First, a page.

develop active TB, and treatment
             may be prolonged.
Treatment for Active TB

TB is curable, IF it is
 diagnosed early and
 appropriate treatment is
 started promptly.
Active TB can be spread to
 other people if the person
 is not taking medication to
 kill the bacteria!
Treatment for Active TB

 When a person with active TB is
  diagnosed, they should be isolated
      from other people until the
 medication begins to kill the bacteria-
   usually 2 weeks, but sometimes
               longer.
Treatment for Active TB

The CDC recommends that infections due
 to Mycobacterium tuberculosis be treated
 with several drugs in addition to INH:
 Rifampin, Ethambutol, Streptomycin, and
 Pyrazinamide.
Treatment for Active TB
Multidrug-resistant TB (MDR)

Multidrug-resistant TB is on the rise.
 MDR TB means that some TB bacteria
 have developed resistance, so that
 traditional antibiotics, like INH, no
 longer kill the bacteria. This is due to
 people not taking their medication
 properly; new strains of the bacteria
 evolve.
Tuberculosis Disease-Risk Assessment
How many cases of active TB do we treat at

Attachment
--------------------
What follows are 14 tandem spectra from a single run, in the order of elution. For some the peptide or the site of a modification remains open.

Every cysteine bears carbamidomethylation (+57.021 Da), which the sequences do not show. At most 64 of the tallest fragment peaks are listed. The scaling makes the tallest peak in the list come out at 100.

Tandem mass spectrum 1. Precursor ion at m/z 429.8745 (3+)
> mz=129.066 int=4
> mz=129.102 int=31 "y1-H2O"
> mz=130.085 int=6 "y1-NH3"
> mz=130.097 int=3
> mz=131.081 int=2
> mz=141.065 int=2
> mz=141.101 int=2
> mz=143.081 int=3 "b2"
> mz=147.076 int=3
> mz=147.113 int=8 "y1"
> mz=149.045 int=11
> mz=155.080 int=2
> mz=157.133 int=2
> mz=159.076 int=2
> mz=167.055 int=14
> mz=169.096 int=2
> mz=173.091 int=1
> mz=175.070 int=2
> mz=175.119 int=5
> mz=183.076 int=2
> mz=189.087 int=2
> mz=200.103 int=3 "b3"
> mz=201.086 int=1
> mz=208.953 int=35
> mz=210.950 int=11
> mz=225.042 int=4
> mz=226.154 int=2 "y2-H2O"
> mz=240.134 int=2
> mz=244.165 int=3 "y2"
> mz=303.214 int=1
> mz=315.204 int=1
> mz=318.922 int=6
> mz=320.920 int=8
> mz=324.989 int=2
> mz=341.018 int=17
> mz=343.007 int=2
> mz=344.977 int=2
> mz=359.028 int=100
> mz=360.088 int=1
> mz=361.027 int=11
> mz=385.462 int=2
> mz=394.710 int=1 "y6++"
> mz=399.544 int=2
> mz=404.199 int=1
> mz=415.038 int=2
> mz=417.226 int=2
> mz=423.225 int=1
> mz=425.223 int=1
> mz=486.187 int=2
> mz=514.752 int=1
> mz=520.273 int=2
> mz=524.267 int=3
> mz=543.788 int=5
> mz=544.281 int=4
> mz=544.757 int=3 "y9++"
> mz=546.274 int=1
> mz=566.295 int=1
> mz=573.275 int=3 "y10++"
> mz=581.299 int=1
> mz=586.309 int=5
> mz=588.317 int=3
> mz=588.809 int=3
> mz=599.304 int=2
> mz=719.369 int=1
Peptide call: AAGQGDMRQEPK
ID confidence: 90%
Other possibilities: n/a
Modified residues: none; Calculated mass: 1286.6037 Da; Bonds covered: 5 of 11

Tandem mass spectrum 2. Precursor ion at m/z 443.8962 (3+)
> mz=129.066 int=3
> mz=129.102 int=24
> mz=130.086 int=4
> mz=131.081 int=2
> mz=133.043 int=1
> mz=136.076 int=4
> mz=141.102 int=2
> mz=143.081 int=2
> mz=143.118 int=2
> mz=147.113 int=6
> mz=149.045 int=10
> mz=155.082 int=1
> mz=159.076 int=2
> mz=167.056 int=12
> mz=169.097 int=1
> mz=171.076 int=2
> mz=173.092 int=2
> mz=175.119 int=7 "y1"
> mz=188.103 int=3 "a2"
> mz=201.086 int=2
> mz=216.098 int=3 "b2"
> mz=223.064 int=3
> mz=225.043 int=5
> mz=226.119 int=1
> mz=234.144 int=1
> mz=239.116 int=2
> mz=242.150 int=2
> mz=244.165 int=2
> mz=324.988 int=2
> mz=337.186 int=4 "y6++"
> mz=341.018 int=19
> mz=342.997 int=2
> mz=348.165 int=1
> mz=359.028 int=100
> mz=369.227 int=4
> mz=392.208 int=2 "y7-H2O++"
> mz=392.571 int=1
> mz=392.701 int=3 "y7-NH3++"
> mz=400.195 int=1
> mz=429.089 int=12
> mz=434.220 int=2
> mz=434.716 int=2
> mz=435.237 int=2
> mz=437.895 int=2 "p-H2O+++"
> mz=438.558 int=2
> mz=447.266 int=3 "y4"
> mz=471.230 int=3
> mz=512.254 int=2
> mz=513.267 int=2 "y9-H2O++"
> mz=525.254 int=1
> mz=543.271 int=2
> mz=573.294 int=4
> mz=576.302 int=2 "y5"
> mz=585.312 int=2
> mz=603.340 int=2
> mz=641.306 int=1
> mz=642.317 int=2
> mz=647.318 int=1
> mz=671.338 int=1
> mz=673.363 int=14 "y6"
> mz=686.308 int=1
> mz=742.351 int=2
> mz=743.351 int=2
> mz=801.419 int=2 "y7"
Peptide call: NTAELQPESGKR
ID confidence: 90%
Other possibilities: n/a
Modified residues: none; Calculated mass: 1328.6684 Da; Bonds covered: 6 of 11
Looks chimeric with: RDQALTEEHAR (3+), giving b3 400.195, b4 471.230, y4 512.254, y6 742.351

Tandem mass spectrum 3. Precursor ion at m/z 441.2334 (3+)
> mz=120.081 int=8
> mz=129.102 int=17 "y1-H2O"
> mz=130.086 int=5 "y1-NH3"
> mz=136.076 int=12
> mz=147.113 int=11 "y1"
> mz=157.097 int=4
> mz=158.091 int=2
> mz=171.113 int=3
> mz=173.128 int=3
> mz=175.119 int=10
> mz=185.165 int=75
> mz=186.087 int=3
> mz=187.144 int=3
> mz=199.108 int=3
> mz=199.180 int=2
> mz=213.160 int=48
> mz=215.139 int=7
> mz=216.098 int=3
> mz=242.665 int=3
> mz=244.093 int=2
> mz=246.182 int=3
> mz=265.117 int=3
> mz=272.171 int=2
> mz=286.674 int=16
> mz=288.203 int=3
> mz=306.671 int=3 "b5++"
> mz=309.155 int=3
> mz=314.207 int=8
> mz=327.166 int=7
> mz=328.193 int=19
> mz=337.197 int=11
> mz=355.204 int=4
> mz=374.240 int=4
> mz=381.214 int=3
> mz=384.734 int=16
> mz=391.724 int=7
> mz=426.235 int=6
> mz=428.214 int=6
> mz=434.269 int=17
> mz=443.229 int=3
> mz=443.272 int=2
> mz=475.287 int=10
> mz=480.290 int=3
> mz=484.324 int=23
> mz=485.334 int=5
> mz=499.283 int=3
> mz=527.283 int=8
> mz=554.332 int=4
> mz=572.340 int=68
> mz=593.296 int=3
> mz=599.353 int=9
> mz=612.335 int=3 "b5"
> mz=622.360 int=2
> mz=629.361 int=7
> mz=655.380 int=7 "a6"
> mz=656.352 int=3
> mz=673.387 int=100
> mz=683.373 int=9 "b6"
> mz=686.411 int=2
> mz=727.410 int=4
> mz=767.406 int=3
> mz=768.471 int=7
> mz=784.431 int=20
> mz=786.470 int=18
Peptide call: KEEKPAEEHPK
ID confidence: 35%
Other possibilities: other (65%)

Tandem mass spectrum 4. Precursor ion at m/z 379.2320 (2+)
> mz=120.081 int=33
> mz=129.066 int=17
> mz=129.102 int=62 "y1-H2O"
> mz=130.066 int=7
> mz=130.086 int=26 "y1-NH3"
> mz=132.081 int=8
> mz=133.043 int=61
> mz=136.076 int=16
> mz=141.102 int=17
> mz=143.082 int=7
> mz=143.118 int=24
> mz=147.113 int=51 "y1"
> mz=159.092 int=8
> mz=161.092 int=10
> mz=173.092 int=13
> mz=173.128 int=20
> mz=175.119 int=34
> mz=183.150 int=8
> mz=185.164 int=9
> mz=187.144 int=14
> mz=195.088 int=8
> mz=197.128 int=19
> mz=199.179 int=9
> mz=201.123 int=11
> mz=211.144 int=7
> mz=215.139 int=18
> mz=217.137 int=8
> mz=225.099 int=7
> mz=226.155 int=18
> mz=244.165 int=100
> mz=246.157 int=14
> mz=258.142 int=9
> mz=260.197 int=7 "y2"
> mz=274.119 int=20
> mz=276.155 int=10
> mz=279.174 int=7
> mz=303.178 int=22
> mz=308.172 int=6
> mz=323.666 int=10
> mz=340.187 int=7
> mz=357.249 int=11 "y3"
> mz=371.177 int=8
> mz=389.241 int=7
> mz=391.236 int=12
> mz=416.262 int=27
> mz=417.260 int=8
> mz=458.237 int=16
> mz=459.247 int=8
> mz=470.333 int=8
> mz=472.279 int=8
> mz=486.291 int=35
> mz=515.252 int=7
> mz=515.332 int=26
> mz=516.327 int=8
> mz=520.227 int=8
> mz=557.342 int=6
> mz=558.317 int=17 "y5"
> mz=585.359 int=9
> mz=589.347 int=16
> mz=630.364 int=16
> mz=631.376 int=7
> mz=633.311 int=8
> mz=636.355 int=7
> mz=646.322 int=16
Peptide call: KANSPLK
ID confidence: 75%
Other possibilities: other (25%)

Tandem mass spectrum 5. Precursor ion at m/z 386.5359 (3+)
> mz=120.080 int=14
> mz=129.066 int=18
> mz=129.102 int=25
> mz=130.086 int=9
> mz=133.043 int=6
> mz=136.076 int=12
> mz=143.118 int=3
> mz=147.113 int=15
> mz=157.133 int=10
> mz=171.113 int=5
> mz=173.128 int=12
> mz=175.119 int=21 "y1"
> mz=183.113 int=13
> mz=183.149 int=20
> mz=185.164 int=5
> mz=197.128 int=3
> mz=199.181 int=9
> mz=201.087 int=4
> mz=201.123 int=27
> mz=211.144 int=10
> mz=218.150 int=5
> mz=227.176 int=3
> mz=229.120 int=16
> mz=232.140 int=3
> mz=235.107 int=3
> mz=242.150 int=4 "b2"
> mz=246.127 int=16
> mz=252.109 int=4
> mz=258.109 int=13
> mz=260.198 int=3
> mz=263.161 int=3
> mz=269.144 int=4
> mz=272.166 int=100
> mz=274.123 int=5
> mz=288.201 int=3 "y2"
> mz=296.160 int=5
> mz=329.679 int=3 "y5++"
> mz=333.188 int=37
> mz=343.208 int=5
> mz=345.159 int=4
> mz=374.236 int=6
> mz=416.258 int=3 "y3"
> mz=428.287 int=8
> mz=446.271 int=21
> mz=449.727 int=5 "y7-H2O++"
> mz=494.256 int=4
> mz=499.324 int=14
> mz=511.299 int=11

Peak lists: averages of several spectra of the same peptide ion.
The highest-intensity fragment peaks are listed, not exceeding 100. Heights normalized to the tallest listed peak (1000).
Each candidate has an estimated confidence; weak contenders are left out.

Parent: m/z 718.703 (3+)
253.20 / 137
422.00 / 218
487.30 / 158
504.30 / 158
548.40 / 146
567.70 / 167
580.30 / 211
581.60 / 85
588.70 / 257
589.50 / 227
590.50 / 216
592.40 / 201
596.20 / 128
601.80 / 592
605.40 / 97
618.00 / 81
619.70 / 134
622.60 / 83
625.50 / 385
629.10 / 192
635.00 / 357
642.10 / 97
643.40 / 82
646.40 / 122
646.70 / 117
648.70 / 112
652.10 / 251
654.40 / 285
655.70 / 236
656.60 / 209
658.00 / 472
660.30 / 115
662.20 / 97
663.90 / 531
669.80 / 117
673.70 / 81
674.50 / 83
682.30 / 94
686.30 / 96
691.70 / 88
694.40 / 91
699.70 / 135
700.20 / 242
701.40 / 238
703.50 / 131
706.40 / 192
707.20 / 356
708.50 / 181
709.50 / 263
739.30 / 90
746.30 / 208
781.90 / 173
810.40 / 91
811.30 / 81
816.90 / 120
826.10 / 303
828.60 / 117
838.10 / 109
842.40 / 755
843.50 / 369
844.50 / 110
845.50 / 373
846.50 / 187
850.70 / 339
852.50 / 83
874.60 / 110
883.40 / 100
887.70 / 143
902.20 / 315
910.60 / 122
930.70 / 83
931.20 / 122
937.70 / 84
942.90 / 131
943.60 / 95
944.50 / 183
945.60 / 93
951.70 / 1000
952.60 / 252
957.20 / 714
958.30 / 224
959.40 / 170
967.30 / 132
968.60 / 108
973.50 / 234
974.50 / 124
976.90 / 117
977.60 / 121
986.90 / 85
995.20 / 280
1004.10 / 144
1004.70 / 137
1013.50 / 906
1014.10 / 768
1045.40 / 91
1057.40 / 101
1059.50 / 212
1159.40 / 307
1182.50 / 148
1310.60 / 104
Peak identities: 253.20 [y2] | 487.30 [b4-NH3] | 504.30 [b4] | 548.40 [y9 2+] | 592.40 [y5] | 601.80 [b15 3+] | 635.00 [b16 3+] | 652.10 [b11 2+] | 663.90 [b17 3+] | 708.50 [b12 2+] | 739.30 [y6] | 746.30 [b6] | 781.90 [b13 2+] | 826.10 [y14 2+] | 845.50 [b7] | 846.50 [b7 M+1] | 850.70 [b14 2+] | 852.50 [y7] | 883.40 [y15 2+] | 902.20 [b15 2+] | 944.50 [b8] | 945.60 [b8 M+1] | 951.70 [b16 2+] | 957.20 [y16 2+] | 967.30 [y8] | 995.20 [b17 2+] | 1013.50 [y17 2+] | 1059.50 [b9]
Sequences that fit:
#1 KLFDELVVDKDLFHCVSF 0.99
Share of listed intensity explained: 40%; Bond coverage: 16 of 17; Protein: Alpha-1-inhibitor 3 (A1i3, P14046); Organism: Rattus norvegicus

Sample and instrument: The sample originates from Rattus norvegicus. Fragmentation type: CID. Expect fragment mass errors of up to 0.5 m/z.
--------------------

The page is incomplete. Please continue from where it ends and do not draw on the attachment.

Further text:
GBMC?


GBMC’s risk assessment is based on the CDC
 Guidelines for Prevention of TB.

The CDC requires GBMC, on an annual basis, to
 evaluate the potential risk for TB exposure
 based on the number of active TB cases,
 employee skin test conversions, and a profile of
 TB in the community.
Tuberculosis Disease - GBMC
Risk Assessment
How many cases of active TB do we treat at GBMC?


Monitoring skin test conversions for
 health care workers is also required
 and reported to OSHA.
GBMC is in a LOW RISK assessment
 category, because, historically, the
 hospital admits less than six cases of
 Active TB annually.
The community served by GBMC
 accounted for 1% of the total number
 of active TB cases reported in
 Maryland in 2001.
HIV Counseling

All persons with suspected and confirmed TB
 disease should be offered HIV counseling and
 blood testing, in addition to treatment.
This is because TB is more likely to occur
 among HIV positive individuals.
HIV Counseling

Treatment recommendations may differ
 for HIV infected persons.
It is best to offer HIV counseling and
 testing in the health care facility.
Follow up testing and counseling is
 essential.
 Fundamentals of TB
 Infection Control Practices
Identify persons with active TB